3 
The Hayward, WI siding facility produces both commodity OSB and OSB siding.
4 
In addition to the plant described, our 50/50 joint venture with AbitibiBowater owns and operates a plant in St. Prime, Quebec, Canada and a plant in La Rouche, Quebec, Canada. The combined annual production capacity of these facilities is 140 million lineal feet.
5 
The above table does not reflect the 9 cellulose insulation facilities that are operated by U.S. GreenFiber, LLC, our 50/50 joint venture with Casella Waste Systems.


14



CANADIAN TIMBERLAND LICENSE AGREEMENTS
 
Location
Acres
British Columbia
9,200,000

Manitoba
8,900,000

Nova Scotia
900,000

Quebec
27,600,000

Total timberlands under license agreements in Canada
46,600,000

We also have timber-cutting rights on 31,126 acres on government and privately owned timberlands in the U.S.
Our Canadian subsidiary has arrangements with four Canadian provincial governments which give our subsidiary the right to harvest a volume of wood off public land from defined forest areas under supply and forest management agreements, long-term pulpwood agreements, and various other timber licenses. The acreage noted above is the gross amount of the licenses and is not reflective of the amount of timber acreage that we currently manage. We also obtain wood from private parties in certain cases where the provincial governments require us to obtain logs from private parties prior to harvesting from the licenses to meet our raw materials needs. The timberland licenses above do not include the timber we have under license associated with our joint venture OSB mill with Canfor Corporation located in British Columbia.
 

15




ITEM 3.    Legal Proceedings
Certain environmental matters and legal proceedings are discussed below.
ENVIRONMENTAL MATTERS
We are involved in a number of environmental proceedings and activities, and may be wholly or partially responsible for known or unknown contamination existing at a number of other sites at which we have conducted operations or disposed of wastes. Based on the information currently available, management believes that any fines, penalties or other costs or losses resulting from these matters will not have a material adverse effect on our financial position, results of operations, cash flows or liquidity.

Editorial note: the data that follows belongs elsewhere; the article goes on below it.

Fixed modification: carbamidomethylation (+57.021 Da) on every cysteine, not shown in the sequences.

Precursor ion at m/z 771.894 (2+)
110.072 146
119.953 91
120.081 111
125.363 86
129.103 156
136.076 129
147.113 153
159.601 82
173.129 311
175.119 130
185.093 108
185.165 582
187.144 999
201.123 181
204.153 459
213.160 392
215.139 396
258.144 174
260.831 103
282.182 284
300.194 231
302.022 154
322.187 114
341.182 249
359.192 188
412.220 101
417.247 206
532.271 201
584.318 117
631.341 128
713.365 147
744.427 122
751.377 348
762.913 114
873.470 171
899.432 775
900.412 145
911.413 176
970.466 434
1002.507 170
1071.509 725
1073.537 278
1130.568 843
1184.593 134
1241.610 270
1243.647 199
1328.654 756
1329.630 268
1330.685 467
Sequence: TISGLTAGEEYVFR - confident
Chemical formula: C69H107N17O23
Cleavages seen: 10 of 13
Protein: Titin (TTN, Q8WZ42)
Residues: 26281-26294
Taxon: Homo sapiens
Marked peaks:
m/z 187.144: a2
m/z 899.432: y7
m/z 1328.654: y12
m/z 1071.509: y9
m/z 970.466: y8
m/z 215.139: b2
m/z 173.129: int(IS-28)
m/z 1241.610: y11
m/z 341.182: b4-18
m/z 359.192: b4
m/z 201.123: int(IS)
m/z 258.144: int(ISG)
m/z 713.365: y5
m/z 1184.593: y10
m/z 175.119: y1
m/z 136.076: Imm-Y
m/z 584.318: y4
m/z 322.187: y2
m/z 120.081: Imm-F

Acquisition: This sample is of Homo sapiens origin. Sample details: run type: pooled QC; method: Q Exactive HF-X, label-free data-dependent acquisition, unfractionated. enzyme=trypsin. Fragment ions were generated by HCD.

ARS LITIGATION
On July 31, 2009, LP filed suit in the United States District Court for the Northern District of California captioned, Louisiana Pacific Corporation v. Money Market 1 Institutional Investment Dealer; Merrill Lynch & Co.,
Inc.; Merrill Lynch, Pierce, Fenner & Smith Incorporated; and Deutsche Bank Securities Inc. (Civil Action No.09cv3529). Merrill Lynch caused this case to be transferred to the United States District Court for the Southern District of New York (Civil Action No. 09 MD 2030) where Merrill Lynch had multiple similar cases pending as a result of a Multi-District Litigation Panel ruling. This matter arose out of LP's acquisition of certain ARS structured and underwritten by Merrill Lynch and Deutsche Bank with an approximate par value of $145.9 million. In the lawsuit, LP alleges that the defendants made misrepresentations and omissions of material facts in connection with the issuance of and the auctions for the ARS which constitute a violation of both state and federal securities laws, as well as common law fraud. LP seeks recovery of compensatory damages, rescission of the purchase of the securities at par value, consequential damages, punitive damages, attorneys' fees and any other damages the court deems appropriate under the circumstances.

On February 15, 2012, the Court granted Merrill Lynch's motion to dismiss the case against Merrill Lynch. LP plans to appeal that decision at an appropriate time. The case against Deutsche Bank remains in the Northern District of California. The case against Money Market 1 remains in the Northern District of California, but has been automatically stayed as a result of Money Market 1 filing for bankruptcy protection under Chapter 7 of the United States Bankruptcy Code.
OTHER PROCEEDINGS
LP is party to other legal proceedings. Based on the information currently available, LP believes that the resolution of such proceedings will not have a material adverse effect on its financial position, results of operations, cash flows or liquidity.

CONTINGENCY RESERVES
We maintain reserves for the estimated cost of the legal and environmental matters referred to above. However, as with any estimate, there is uncertainty of predicting the outcomes of claims and litigation and environmental investigations and remediation efforts that could cause actual costs to vary materially from current estimates. Due to various uncertainties, we cannot predict to what degree actual payments will exceed the recorded liabilities related to these matters. However, it is possible that, in either the near term or the longer term, revised estimates or actual payments will significantly exceed the recorded liabilities.
For information regarding our financial statement reserves for the estimated costs of the environmental and legal matters referred to above, see Note 18 of the Notes to financial statements included in item 8 in this report.